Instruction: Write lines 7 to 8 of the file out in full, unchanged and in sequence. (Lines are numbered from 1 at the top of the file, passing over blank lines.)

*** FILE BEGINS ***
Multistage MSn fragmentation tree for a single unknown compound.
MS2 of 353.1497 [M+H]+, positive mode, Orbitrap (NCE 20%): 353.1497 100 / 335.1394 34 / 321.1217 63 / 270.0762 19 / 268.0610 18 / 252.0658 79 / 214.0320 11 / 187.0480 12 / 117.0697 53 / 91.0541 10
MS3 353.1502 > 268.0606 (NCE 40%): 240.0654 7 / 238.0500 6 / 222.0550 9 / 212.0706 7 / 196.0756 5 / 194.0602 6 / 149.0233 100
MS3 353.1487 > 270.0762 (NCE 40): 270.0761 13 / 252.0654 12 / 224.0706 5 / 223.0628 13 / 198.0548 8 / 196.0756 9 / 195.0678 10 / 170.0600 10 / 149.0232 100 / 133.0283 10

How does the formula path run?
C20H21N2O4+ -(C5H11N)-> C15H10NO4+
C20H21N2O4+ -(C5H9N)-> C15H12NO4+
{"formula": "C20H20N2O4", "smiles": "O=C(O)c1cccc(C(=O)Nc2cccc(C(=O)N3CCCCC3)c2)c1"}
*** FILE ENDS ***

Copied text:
C20H21N2O4+ -(C5H9N)-> C15H12NO4+
{"formula": "C20H20N2O4", "smiles": "O=C(O)c1cccc(C(=O)Nc2cccc(C(=O)N3CCCCC3)c2)c1"}